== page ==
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Walker v. United States

United States District Court, E.D. Missouri, Eastern Division

February 21, 2018

DARRELL LAMONT WALKER, Petitioner,
v.
UNITED STATES OF AMERICA, Respondent.

          MEMORANDUM AND ORDER

          E. RICHARD WEBBER, SENIOR UNITED STATES DISTRICT JUDGE.

         This matter comes before the Court on Petitioner Darrell Lamont Walker's Motion under 28 U.S.C. § 2255 to Vacate, Set Aside, or Correct Sentence by a Person in Federal Custody [1].

         I. BACKGROUND

         On October 23, 2013, Petitioner Darrell Lamont Walker (“Petitioner”) was indicted for being a felon in possession of a firearm in violation of 18 U.S.C. § 922(g)(1).[1] On February 19, 2014, Petitioner pled guilty to the charge. On May 22, 2014, Petitioner was sentenced to 46 months imprisonment and a three-year term of supervised release.

         The 2013 United States Sentencing Guidelines were applied in Petitioner's case. Under §2K2.1(a)(4)(A), Petitioner's base offense level was found to be 20 because Petitioner had one prior felony conviction of a crime of violence, Stealing from a Person. Three levels were deducted for acceptance of responsibility, making Petitioner's total offense level 17. His criminal history category was V and his guideline range of imprisonment was 46 to 57 months.

         In his Motion to Vacate, Petitioner challenges his sentence as improper and argues his counsel was ineffective.

         II. STANDARD

         A federal prisoner who seeks relief under 28 U.S.C. § 2255 on grounds “the sentence was imposed in violation of the Constitution or laws of the United States, or that the court was without jurisdiction to impose such sentence, or that the sentence was in excess of the maximum authorized by law, or is otherwise subject to collateral attack, may move the court which imposed the sentence to vacate, set aside or correct the sentence.” 28 U.S.C. § 2255(a). In order to obtain relief under § 2255, the petitioner must establish a constitutional or federal statutory violation constituting “a fundamental defect which inherently results in a complete miscarriage of justice.” United States v. Gomez, 326 F.3d 971, 974 (8th Cir. 2003) (quoting United States v. Boone, 869 F.2d 1089, 1091 n.4 (8th Cir. 1989)).

         Claims brought under § 2255 may be limited by procedural default. A petitioner “cannot raise a non-constitutional or non-jurisdictional issue in a § 2255 motion if the issue could have been raised on direct appeal but was not.” Anderson v. United States, 25 F.3d 704, 706 (8th Cir. 1994). Claims, including those concerning constitutional and jurisdictional issues, unraised on direct appeal cannot subsequently be raised in a § 2255 motion unless the petitioner establishes “(1) cause for default and actual prejudice or (2) actual innocence.” United States v. Moss, 252 F.3d 993, 1001 (8th Cir. 2001) (citing Bousley v. United States, 523 U.S. 614, 621-22 (1998)). Exceptions to this rule are recognized only upon production of convincing new evidence of actual innocence, and are available only in the extraordinary case. United States v. Wiley, 245 F.3d 750, 752 (8th Cir. 2001). However, ineffective assistance of counsel claims may be raised for the first time in a § 2255 motion even if they could have been raised on direct appeal. Massaro v. United States, 538 U.S. 500, 504 (2003).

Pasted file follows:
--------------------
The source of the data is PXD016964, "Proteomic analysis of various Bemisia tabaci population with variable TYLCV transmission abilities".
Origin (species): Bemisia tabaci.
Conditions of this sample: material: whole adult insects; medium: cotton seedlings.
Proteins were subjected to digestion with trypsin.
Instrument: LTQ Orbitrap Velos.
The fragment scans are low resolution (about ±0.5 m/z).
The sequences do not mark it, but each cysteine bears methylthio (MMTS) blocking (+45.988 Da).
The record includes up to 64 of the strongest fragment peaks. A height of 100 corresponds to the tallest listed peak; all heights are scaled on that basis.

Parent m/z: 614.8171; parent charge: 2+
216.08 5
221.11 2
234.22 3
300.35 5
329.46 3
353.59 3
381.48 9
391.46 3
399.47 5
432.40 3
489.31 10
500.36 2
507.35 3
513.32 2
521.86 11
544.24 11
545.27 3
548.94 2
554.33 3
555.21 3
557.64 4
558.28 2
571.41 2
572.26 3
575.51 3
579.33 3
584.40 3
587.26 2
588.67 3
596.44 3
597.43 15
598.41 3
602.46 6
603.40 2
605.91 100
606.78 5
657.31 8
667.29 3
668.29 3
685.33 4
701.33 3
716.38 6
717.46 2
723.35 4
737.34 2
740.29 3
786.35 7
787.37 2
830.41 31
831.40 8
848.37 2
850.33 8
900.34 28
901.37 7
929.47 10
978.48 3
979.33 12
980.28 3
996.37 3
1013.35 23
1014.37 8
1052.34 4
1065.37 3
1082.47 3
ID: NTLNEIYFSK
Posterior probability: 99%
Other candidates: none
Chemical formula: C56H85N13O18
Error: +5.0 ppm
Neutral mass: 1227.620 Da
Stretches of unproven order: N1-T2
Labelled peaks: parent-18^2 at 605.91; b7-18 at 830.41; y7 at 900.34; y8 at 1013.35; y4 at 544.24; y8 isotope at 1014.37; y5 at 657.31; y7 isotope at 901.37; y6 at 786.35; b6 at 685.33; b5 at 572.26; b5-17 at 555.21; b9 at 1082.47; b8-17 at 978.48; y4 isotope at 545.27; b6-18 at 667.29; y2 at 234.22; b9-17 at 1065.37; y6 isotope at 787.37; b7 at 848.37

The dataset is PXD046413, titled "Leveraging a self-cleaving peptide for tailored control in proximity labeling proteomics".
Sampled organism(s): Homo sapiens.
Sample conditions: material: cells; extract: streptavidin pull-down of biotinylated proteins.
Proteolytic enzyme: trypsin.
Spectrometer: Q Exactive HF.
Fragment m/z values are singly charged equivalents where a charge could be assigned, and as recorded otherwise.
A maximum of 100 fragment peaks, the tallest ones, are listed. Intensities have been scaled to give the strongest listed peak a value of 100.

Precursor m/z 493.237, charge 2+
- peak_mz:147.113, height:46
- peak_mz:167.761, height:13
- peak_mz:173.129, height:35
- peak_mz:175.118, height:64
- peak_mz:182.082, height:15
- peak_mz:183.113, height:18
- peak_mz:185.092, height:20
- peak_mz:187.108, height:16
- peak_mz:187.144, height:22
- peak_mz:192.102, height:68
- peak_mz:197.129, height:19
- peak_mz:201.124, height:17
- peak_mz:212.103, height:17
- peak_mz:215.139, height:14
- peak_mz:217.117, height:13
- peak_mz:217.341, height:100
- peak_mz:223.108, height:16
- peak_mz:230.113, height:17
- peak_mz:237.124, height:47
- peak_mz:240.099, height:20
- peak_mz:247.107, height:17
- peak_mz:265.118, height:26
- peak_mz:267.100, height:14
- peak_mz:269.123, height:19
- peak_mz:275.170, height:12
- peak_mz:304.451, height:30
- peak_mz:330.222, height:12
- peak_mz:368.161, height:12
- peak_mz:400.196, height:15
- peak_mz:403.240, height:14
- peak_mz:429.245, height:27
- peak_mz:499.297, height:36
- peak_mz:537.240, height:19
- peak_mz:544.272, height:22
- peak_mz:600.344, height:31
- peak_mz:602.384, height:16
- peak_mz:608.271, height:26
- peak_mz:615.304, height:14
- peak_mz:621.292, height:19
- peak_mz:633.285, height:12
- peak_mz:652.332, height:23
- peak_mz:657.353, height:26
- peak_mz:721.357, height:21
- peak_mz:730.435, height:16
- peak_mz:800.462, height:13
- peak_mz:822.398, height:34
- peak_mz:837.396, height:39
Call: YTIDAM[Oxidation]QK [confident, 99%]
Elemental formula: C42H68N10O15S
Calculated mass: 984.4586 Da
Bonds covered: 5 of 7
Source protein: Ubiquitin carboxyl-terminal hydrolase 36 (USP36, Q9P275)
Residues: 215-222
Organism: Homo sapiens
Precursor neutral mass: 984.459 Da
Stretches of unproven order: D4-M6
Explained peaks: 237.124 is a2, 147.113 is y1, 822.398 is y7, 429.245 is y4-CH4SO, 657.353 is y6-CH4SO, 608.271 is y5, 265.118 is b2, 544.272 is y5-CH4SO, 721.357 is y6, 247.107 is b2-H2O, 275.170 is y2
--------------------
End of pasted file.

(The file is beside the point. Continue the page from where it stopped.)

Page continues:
If the petitioner's claims are not procedurally barred, the Court must hold an evidentiary hearing to consider the claims “[u]nless the motion and files and records of the case conclusively show that the prisoner is entitled to no relief, ” or “when the facts alleged, if true, would entitle [the petitioner] to relief.” 28 U.S.C. § 2255(b); see also Shaw v. United States, 24 F.3d 1040, 1043 (8th Cir. 1994); Payne v. United States, 78 F.3d 343, 347 (8th Cir. 1996) (citation omitted). However, a court may dismiss a claim without a hearing “if the claim is inadequate on its face or if the record affirmatively refutes the factual assertions upon which it is based.” Shaw, 24 F.3d at 1043.

         III. DISCUSSION

         In his Motion to Vacate, Petitioner asserts two claims. First, Petitioner challenges his sentence as improper because his guidelines base offense level was increased due to his prior conviction, Stealing from a Person, which he alleges is not a crime of violence. Second, Petitioner asserts his counsel was ineffective for failing to object to his prior conviction qualifying as a crime of violence.

         A. Improper Sentence

         Petitioner asserts his sentence is improper because the Court increased his base offense level due to his prior conviction for Stealing from a Person, which the Court considered to be a crime of violence under U.S.S.G. §2K2.1. Petitioner argues Stealing from a Person is ...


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